In conclusion, the present study might suggest that when an emotional consequence is indicated by the emotional features of cues, certain as compared to uncertain cues reduce attention to negative events and enhance attention to positive events in both perception and evaluation processes. More importantly, the present study might indicate for the first time that cue valence modulates the effects of cue uncertainty on attention to emotional events in relevant processes and that these modulations are dependent on the valence of the events. The present study may help clarify how different categories of expectancy cues affect the processing of emotional events and how such cues help individuals use different expectancy strategies to regulate their responses to subsequent emotional events.

Data Availability Statement

All datasets generated for this study are included in the article.

Ethics Statement

The studies involving human participants were reviewed and approved by academic committee of School of Public Administration, Guangdong University of Finance. The patients/participants provided their written informed consent to participate in this study.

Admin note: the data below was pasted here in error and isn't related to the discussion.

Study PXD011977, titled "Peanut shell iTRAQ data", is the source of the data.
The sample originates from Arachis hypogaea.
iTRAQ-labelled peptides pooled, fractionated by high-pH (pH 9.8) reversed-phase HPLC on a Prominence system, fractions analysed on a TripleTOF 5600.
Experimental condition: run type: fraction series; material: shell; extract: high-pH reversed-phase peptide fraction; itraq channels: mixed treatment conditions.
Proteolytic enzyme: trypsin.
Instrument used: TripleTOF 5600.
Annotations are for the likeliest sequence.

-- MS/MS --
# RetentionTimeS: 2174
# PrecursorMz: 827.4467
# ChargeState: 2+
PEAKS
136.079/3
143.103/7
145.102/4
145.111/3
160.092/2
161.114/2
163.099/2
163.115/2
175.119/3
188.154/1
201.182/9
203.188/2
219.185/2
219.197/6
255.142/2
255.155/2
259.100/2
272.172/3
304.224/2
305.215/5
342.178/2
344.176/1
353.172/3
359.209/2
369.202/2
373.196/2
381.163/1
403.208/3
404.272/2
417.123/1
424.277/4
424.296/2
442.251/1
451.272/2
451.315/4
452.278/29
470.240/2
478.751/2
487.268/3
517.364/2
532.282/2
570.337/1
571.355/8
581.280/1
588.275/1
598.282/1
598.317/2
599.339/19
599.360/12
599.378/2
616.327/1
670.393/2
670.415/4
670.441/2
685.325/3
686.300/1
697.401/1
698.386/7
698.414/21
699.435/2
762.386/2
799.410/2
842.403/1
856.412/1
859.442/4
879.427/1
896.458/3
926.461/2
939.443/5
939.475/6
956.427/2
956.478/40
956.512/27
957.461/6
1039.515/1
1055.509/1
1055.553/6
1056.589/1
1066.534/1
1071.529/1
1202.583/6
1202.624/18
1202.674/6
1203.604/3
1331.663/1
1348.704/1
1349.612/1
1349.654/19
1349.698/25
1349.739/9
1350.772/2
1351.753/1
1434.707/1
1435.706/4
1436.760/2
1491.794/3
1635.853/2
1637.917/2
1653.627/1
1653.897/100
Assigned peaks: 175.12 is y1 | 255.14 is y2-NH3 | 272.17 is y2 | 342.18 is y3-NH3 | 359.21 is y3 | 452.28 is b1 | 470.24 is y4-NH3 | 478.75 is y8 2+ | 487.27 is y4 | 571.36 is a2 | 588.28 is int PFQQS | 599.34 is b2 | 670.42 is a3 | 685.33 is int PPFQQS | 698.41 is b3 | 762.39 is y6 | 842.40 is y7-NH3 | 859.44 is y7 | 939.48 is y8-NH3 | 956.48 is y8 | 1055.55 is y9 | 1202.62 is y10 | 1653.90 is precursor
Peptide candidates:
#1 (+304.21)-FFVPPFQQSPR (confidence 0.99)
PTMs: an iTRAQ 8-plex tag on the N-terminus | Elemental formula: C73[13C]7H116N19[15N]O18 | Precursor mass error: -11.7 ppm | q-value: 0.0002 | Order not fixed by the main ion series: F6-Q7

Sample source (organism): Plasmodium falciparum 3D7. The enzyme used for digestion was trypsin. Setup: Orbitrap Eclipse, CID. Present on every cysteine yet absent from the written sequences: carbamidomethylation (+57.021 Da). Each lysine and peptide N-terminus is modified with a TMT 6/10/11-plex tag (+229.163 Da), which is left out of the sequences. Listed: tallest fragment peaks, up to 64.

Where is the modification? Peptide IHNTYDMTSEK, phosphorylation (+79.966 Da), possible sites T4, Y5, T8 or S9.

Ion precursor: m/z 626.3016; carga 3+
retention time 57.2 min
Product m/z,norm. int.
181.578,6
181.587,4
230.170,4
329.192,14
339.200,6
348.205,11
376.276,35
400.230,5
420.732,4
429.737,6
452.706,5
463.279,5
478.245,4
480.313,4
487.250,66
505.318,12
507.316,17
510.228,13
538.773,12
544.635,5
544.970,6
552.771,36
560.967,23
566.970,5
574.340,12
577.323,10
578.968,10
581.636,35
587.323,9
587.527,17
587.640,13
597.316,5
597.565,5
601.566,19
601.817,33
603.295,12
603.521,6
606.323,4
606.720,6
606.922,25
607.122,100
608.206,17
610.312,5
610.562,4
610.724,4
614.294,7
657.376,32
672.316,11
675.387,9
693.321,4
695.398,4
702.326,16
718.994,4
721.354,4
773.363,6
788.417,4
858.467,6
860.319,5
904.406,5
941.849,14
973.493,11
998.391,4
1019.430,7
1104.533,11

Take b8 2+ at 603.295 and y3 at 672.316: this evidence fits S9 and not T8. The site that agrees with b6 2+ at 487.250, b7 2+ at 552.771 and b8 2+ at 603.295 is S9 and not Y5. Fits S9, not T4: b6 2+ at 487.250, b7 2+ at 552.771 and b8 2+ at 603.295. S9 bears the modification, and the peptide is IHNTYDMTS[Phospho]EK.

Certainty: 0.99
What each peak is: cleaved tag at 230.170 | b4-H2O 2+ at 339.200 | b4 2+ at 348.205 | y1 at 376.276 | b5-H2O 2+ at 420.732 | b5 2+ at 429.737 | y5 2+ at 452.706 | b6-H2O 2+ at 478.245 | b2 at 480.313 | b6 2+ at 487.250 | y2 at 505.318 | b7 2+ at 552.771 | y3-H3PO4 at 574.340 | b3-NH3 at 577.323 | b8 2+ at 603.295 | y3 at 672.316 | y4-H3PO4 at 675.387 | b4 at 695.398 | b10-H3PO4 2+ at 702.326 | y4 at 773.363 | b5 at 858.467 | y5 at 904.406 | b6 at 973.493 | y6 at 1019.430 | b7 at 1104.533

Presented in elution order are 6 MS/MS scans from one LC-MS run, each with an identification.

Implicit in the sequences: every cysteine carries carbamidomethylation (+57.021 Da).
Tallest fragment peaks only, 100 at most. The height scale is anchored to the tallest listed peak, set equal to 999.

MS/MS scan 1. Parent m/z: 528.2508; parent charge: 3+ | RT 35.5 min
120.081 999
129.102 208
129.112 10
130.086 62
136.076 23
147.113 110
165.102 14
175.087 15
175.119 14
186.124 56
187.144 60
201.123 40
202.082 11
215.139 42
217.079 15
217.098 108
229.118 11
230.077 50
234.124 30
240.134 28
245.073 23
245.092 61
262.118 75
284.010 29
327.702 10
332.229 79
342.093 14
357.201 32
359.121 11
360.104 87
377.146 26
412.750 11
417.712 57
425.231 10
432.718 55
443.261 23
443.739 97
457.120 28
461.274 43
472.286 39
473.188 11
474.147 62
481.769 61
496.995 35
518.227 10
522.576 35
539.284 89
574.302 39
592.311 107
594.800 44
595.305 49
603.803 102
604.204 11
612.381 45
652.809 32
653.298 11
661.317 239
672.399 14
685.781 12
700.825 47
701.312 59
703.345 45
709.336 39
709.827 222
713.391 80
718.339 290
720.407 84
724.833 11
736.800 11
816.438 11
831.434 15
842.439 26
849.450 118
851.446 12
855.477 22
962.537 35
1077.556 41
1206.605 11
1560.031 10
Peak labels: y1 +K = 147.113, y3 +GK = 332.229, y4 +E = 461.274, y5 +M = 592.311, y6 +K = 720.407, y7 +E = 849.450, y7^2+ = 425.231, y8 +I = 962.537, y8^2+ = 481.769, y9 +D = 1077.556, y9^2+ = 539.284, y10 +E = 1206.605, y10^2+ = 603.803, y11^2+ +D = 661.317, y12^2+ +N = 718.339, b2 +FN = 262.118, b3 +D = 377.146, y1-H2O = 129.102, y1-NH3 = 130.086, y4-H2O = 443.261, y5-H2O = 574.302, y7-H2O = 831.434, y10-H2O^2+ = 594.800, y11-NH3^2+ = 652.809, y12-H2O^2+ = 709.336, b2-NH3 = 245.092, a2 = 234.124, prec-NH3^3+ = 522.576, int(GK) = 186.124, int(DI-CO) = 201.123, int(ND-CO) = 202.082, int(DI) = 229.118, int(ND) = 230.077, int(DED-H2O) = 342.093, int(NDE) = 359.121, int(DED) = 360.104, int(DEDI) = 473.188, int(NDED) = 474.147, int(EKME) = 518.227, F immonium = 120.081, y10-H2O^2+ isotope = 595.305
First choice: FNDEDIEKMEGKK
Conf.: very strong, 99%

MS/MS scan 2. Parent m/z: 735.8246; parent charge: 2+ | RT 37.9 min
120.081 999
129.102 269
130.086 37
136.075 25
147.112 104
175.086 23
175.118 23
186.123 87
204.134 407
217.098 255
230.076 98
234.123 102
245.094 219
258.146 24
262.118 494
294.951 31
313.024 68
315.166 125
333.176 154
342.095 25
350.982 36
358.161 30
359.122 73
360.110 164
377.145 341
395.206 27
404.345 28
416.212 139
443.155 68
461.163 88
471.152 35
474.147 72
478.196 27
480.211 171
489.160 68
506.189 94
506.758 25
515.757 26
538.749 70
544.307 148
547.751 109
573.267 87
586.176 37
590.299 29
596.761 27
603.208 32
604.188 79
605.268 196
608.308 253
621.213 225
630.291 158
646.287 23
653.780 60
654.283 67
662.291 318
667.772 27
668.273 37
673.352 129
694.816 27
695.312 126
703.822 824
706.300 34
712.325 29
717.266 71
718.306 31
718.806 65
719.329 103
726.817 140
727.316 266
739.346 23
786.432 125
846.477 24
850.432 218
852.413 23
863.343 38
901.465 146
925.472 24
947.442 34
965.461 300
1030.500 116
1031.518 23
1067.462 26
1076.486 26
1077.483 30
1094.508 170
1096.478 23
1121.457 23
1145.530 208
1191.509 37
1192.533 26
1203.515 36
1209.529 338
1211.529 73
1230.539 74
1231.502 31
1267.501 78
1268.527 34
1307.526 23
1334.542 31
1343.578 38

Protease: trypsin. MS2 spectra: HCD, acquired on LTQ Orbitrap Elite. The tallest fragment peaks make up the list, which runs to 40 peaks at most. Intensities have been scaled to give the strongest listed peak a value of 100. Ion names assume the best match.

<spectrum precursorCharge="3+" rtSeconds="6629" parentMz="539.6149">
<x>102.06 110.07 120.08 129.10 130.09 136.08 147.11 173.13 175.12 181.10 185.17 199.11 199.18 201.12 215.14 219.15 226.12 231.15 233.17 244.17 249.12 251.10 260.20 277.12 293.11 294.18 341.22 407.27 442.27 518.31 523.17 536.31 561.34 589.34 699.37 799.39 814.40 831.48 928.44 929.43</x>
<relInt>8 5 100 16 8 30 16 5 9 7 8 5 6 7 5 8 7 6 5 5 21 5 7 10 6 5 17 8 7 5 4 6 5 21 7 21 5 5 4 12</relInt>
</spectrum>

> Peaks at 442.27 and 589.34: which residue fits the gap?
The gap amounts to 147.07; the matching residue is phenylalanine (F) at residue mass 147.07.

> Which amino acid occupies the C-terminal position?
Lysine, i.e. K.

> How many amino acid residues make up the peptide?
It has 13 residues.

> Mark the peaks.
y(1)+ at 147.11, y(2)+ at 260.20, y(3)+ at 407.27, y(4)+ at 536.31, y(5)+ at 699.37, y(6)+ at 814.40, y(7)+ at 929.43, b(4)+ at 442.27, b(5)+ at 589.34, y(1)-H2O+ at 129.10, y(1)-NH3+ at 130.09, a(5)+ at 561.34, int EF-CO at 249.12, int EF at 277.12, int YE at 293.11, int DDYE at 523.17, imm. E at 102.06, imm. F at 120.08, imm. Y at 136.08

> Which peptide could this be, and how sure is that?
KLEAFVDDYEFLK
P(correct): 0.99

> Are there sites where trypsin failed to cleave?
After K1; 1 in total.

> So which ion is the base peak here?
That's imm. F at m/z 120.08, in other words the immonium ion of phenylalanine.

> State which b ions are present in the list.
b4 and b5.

Author Contributions

HL was involved in study design, execution, data analysis, and manuscript drafting and revision. JL, TL, ZL, and HJ were involved in study design, data analysis and manuscript revision. We have read and approved the manuscript and agree to be accountable for all aspects of the work in ensuring that questions related to the accuracy or integrity of any part of the work are appropriately investigated and resolved.

Funding

This work is supported by Research Program for Humanities and Social Science granted by the Ministry of Education in China (17YJC19001), the National Natural Science Foundation of China (No. 31800940), the 13th Five-year Planned Project for the Development of Philosophy and Social Science in Guangzhou City (2017GZQN44) and Guangdong Provincial Key Platform for Universities and Major Research Projects for Young Innovative Talents (Natural science, 2016KQNCX110; name: the emotional content of expectancy cues affects the anticipation effects on emotional events: evidence from psychophysiology).

Conflict of Interest